The Latest on the coronavirus pandemic. The new coronavirus causes mild or moderate symptoms for most people. For some, especially older adults and people with existing health problems, it can cause more severe illness or death.
TOP OF THE HOUR:
— President Trump holds call with sports commissioners
— France death toll passes 7,500 from coronavirus.
— Italy’s Lombardy region requires people to wear masks outside.
PARIS —France’s health director said that 7,560 people have died of coronavirus-related issues in France since the start of the epidemic in the country, including at least 2,028 in nursing homes.
Jerome Salomon spoke Saturday evening during a daily press briefing. According to these figures, France has experienced 441 more deaths in hospitals in the last 24 hours. The information for nursing homes remains incomplete, because not all of them have reported the number of people contaminated or dead because of COVID-19.
He also said that 28,143 people were currently hospitalized — of which 6838 are in intensive care, accounting for a rise of 176 people in 24 hours in intensive care.
Among the critical patients 35% are under 60 years old.
“The number of people being cured is also increasing very quickly,” Salomon said.
WASHINGTON — The White House says President Donald Trump spoke with commissioners of the country’s sports leagues on Saturday and told them he recognizes “the good work being done by many teams and players” to care for their communities and fan bases dealing with the new coronavirus.
The virus has decimated the sports world with the National Basketball Association and the National Hockey League suspending their seasons indefinitely and Major League Baseball and the WNBA postponing the start of their season.
The NCAA basketball tournament was also cancelled, as were college spring sports such as baseball and softball, lacrosse and track and field.
The White House says the commissioners thanked Trump for his “national leadership and for his interest in the sports industry.” He called on them to continue efforts to support their fellow Americans during the current challenge.
A wide range of sports league officials participated in the call, including Roger Goodell, commissioner of the National Football League, and Adam Silver, commissioner of the NBA.
LONDON — Carrie Symonds, fiancee of British Prime Minister Boris Johnson, says she is “on the mend” after a week suffering from symptoms of COVID-19.
Symonds, 32, tweeted: “I’ve spent the past week in bed with the main symptoms of Coronavirus,” though she had not been tested.
Symonds, who is pregnant, is not currently staying with Johnson at the prime minister’s Downing St. residence.
She said in a tweet that “being pregnant with Covid-19 is obviously worrying” but she was reassured by the latest medical guidance.
The Royal College of Obstetricians and Gynecologists says babies are unlikely to be exposed to COVID-19 during pregnancy and there is also no data at the moment suggesting an increased risk of miscarriage for pregnant women.
Johnson tested positive for the virus on March 26 and remains quarantined in Downing St. He said Friday he is feeling better but still has a fever.
ISTANBUL — Turkey’s health minister reported 76 new COVID-19 deaths in the past 24 hours, raising the death toll in the country to 501.
Fahrettin Koca also raised the total number of COVID-19 infections to 23,934, reporting 3,013 more confirmed cases on Saturday. There are 1,311 patients in intensive care units across the country, with 909 of them intubated.
A total of 786 people have recovered from novel coronavirus infections, according to the figures the health minister posted on Twitter.
SAN JUAN, Puerto Rico — The suspected mismanagement of essential supplies during Hurricane Maria has turned out to be a boon for Puerto Rico as it fights a rise in the coronavirus cases. Health Secretary Lorenzo González said Saturday that officials discovered a cache of urgently needed personal protective equipment at a hospital in the nearby island of Vieques that remains closed since the Category 4 storm hit in September 2017. He said the equipment includes face masks, gloves, gowns and face shields that were in good condition. Puerto Rico has reported 18 deaths, including that of a nurse, and more than 450 confirmed cases, including police officers who have demanded more personal protective equipment.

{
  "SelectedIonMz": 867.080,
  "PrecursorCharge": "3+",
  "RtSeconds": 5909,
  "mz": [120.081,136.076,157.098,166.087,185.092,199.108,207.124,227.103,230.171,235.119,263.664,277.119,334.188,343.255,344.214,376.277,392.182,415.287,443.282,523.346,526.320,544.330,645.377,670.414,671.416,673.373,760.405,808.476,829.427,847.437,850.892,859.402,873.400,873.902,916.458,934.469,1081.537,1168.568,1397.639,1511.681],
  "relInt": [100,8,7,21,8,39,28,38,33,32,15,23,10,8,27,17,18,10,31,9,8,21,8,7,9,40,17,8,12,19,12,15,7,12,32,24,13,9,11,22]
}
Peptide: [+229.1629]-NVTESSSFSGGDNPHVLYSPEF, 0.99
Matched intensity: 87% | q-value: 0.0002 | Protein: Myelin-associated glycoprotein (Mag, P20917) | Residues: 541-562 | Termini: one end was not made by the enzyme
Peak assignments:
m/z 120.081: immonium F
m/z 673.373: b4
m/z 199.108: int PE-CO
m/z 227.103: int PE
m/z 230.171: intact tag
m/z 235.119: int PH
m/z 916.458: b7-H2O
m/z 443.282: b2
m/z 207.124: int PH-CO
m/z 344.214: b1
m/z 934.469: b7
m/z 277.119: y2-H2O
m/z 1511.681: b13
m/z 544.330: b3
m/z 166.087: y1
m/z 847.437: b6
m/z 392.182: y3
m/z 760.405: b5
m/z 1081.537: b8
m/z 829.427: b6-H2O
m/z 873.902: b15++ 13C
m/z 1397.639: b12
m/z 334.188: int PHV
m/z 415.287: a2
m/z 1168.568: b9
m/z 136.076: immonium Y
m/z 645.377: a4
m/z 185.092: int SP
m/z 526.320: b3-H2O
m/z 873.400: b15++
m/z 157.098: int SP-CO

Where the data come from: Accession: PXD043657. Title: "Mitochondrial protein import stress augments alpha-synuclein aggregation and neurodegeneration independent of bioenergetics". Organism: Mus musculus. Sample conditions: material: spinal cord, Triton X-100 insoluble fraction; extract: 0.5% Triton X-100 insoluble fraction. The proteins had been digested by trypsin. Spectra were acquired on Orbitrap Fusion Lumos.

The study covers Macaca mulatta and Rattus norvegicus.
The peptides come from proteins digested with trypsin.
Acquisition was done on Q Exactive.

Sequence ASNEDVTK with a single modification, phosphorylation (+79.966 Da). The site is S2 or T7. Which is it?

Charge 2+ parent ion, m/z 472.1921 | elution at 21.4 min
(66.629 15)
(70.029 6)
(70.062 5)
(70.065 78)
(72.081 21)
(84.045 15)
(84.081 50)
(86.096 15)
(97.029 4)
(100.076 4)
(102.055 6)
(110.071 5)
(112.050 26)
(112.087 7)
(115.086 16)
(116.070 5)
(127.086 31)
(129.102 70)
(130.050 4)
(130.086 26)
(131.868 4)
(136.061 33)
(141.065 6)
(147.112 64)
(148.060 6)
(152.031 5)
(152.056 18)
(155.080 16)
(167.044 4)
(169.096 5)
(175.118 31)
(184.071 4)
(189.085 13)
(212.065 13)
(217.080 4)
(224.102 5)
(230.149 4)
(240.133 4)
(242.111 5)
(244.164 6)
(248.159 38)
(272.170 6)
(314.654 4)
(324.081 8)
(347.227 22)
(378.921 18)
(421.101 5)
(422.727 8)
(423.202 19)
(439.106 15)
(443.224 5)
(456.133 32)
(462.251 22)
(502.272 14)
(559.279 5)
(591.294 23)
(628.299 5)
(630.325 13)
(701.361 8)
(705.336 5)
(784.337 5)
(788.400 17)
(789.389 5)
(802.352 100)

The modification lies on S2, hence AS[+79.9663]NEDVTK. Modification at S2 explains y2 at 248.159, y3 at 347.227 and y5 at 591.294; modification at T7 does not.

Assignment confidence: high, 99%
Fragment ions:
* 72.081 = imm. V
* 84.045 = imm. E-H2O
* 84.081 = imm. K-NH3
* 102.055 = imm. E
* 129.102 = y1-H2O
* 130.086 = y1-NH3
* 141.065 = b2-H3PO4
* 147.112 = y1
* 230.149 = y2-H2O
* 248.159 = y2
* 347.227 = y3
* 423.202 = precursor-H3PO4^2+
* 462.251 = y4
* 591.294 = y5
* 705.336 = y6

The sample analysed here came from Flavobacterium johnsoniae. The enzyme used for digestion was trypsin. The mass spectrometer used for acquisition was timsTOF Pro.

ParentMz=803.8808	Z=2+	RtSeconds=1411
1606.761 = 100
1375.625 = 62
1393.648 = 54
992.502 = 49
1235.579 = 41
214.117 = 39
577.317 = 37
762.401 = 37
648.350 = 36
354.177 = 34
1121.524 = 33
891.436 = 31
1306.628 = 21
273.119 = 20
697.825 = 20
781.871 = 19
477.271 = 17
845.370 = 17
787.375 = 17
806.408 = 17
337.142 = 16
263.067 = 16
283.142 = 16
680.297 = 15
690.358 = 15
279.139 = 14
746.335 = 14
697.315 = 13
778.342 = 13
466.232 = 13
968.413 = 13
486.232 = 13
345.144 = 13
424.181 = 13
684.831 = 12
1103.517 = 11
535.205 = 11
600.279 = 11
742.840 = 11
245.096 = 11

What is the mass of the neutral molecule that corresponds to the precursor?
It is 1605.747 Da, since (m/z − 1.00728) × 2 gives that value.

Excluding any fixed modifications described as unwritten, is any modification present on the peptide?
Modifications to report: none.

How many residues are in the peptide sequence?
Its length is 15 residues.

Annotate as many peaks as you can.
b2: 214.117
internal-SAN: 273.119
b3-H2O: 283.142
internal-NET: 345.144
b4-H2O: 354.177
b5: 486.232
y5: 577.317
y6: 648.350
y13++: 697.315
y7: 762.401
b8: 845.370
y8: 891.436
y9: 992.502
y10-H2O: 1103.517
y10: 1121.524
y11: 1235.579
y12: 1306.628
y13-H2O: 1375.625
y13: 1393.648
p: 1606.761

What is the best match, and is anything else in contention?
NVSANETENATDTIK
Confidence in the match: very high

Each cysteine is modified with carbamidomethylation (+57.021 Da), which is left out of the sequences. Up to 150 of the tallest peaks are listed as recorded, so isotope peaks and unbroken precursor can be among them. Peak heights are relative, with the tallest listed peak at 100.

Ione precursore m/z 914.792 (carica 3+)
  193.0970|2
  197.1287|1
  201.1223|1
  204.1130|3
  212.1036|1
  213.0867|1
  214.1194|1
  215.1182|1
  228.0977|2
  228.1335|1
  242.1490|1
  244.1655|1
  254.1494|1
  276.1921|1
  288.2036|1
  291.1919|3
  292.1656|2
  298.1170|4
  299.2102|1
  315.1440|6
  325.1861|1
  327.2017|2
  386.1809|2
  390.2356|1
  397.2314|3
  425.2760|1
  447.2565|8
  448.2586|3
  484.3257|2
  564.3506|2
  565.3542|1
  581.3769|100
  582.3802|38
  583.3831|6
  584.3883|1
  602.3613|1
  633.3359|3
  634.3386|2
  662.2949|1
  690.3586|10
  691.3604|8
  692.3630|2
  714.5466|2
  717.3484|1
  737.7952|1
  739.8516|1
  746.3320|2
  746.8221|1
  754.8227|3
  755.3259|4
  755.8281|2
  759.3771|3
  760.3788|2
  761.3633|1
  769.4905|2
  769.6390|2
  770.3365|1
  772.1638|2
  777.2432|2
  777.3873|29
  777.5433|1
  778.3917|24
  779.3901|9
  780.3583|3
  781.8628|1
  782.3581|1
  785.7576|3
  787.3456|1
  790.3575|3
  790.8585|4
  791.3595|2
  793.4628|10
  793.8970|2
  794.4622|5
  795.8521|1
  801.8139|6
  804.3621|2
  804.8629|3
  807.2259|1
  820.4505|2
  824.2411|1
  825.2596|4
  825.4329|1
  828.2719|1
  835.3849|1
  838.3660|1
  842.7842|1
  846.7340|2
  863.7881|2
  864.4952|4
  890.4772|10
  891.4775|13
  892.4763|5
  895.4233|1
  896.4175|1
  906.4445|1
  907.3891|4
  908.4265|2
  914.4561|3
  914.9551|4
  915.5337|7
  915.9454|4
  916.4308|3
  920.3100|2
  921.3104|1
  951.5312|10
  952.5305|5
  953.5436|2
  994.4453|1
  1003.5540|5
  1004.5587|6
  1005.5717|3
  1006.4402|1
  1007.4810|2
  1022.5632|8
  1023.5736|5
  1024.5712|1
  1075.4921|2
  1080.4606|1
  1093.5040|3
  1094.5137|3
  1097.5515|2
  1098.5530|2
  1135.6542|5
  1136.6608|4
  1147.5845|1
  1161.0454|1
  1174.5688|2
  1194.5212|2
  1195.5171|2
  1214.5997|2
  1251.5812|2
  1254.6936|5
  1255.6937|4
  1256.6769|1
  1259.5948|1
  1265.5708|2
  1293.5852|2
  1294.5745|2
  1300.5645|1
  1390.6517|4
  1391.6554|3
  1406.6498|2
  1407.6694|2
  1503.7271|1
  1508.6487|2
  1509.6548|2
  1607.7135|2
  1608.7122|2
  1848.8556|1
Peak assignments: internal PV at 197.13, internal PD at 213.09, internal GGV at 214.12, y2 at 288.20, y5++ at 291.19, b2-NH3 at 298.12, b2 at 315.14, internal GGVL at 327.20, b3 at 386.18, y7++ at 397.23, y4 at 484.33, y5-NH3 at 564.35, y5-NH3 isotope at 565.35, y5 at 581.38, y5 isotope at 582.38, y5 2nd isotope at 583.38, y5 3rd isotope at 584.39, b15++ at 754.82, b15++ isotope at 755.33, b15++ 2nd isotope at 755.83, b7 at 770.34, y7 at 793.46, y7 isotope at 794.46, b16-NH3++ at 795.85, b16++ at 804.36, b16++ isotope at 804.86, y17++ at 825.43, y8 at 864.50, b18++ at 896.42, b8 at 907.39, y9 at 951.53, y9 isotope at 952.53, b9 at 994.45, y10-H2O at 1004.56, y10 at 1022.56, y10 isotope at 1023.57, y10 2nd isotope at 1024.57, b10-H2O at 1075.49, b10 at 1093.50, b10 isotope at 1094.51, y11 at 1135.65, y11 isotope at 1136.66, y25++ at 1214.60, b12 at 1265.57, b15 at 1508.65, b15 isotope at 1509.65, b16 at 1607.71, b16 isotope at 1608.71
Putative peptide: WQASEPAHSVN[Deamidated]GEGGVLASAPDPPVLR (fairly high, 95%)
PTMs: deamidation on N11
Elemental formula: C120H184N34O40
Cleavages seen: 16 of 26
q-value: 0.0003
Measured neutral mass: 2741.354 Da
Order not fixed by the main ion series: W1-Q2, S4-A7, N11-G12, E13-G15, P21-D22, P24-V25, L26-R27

ROME — Italy’s virus-ravaged Lombardy region is now requiring residents to wear a protective mask when they go outside in a bid to further trim infections.
The ordinance from Lombardy Gov. Attilio Fontana goes into effect Sunday and lasts through April 13. It mirrors similar ordinances in recent days from two other northern regions, hard-hit Veneto and Alto Adige, which require protective masks for residents particularly if shopping in stores and markets.
While all of Italy is under a nationwide lockdown, Lombardy has passed particularly tight restrictions on movement and business operations in an effort to curb infections in the epicenter of Europe’s outbreak. The new ordinance extends those tight restrictions to mid-April but makes a new exception to the shutdown for stationary stores to reopen to let students buy school supplies.
SKOPJE, North Macedonia — There were five deaths from the COVID-19 virus in North Macedonia in the past 24 hours, the highest single day toll so far, bringing the total to 17. There were 53 new confirmed cases, raising the total to 483. 20 people have recovered. Medical staff are also being infected. The country is in lock down, with closed borders, playgrounds, schools and all sports and other public events banned. A curfew from 4 pm till 5 am is in effect during weekends.
WASHINGTON — The District of Columbia has announced 145 new positive infections from the COVID-19 coronavirus, bringing the total up to 902, with six new deaths bringing the total to 15. Mayor Muriel Bowser has issued a stay-home order for Washington’s approximately 700,000 residents. Neighboring Maryland and Virginia have done the same. Bowser has declared a state of emergency, shuttered all schools and ordered all non-essential businesses to close. White House and Capitol tours have been cancelled and the National Zoo, Smithsonian museum network and Kennedy Center have closed.